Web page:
We have a pretty good NPSL team in our area (FC Wichita). They won their division and went a couple of rounds into the playoffs. They consistently play to sellout crowds (of about 1,000). Most of their players have pro experience, but they don't pay the players so the college kids on the team can keep their eligibility.
They are talking about maybe applying to the USL, but would need a bigger stadium, unless they wanted to play in a college or high school stadium. (The city just tied up a bunch of money for a new baseball stadium to replace the one that has been used since the 1930s and wouldn't have much to pony up for a soccer stadium).
I still think if US/Canadian soccer ever gets a pro/rel system it will be when the MLS grows to enough teams to have a MLS Championship and MLS Premier, so the teams would still keep MLS valuations.
If the NASL and USL decide to play nice, we could have a Division III and IV that would be able to have pro/rel with. The few pro teams of the NPSL could get in and out of the fourth division, while the NPSL non-pro teams could get together with the PDL for a fifth and sixth division — if they decide to play nice.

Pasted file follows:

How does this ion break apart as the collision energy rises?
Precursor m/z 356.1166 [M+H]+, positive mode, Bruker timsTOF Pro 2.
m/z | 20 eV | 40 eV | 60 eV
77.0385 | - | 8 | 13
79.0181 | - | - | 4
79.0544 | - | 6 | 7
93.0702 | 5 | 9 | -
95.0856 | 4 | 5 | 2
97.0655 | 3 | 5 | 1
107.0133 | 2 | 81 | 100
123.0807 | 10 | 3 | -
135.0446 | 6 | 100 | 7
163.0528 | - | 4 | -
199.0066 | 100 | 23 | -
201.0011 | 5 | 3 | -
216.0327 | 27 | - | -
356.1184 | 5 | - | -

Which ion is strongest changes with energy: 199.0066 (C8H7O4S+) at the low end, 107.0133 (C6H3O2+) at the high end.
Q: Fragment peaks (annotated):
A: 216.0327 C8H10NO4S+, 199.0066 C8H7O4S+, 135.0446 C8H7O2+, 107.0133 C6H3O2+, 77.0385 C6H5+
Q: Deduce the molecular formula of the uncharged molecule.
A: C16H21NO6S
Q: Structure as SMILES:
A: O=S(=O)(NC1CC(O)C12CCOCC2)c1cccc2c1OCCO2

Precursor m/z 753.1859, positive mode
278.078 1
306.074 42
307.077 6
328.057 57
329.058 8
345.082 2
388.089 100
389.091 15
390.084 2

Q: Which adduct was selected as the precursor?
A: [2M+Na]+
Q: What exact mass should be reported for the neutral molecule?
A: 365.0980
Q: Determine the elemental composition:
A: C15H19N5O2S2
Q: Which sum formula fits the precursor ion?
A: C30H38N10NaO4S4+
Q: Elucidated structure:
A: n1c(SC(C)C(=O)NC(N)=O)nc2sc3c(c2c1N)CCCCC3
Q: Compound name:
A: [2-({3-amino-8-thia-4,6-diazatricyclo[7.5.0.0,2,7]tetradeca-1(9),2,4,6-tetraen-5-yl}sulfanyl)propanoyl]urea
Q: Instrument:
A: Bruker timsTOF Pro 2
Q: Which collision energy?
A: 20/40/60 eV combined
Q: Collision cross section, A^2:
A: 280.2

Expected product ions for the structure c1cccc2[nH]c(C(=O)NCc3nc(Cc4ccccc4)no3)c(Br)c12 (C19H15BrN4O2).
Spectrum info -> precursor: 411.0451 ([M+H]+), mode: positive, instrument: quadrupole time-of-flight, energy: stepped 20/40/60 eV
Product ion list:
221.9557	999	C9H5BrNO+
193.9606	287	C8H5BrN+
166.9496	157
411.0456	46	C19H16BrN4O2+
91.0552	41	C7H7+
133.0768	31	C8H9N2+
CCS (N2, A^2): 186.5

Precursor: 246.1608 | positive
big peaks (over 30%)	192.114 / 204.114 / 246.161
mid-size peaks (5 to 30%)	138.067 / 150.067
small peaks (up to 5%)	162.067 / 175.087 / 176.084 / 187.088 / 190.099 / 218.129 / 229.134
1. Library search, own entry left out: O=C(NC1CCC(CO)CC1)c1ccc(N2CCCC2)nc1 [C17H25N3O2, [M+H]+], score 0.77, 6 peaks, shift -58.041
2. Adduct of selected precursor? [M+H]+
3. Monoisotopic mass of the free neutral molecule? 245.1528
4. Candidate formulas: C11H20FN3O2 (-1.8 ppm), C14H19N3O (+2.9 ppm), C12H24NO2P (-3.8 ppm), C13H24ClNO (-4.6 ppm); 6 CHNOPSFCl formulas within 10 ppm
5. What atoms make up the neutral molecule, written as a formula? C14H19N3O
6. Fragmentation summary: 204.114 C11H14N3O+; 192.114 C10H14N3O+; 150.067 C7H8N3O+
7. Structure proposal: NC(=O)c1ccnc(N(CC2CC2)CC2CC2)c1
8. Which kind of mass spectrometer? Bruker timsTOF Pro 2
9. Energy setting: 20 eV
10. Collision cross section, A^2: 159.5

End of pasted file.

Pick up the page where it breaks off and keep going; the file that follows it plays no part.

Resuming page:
What so many people looking on the outside don't realize is American soccer (baseball, hockey and even to some extent basketball) already have promotion and relegation. Just ask the Class AAA baseball player who got called up or the NHL player who got sent down to the AHL.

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Post by Sam Hill » Tue Aug 08, 2017 3:16 am

[quote=""nksports""]If it did succeed, look for the MLS to fold within a season or two because NONE of the current investor-operators will be willing to risk losing their investment because the franchise lost all its value after dropping to the USL.[/quote]

So, wait, wait, wait.

A system that would, at most, impact two of the 24 or 26 or 28 MLS investor/operators in a given year (and potentially fewer going forward as lower level teams likely yo-yo), would result in the other 22 or 24 or 26 just giving up and going home and letting their multi-hundreds-of-millions-of-dollar investments go away, poof.

They wouldn't risk losing their investment, so they'd just let the whole enterprise fold and...all lose their investments?

That's your testimony?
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Post by nksports » Tue Aug 08, 2017 7:12 pm

They'd sell for what they could get, but they would write it off. For some (like AEG or the Hunt family), the write off would mean holding off on that new Mazarati or having to settle for a Porsche, or only using $50 bills to light their cigars instead of $100s.